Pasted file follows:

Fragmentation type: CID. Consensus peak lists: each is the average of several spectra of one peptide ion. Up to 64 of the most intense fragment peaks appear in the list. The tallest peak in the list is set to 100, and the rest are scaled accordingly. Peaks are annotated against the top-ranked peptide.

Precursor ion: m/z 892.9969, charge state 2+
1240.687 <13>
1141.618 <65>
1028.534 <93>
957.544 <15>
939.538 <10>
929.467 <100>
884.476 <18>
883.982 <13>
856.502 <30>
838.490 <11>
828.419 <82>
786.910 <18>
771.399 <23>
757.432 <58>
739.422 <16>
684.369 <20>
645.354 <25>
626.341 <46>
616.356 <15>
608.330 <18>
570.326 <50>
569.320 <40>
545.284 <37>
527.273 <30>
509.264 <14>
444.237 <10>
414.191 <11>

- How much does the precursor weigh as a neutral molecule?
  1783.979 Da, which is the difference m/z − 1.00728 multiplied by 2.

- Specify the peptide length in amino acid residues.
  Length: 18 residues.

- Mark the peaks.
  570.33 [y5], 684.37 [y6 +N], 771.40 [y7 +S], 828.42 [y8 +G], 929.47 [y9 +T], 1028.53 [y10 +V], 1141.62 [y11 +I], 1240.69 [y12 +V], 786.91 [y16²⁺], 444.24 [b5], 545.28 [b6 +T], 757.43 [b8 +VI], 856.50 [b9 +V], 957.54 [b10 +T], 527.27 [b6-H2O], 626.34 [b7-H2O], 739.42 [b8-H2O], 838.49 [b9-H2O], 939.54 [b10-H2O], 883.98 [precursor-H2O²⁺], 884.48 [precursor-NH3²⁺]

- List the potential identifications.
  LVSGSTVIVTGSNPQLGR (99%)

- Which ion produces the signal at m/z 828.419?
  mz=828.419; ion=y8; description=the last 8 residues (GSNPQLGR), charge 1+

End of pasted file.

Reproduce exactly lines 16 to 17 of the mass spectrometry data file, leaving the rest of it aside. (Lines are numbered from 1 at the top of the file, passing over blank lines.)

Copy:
757.432 <58>
739.422 <16>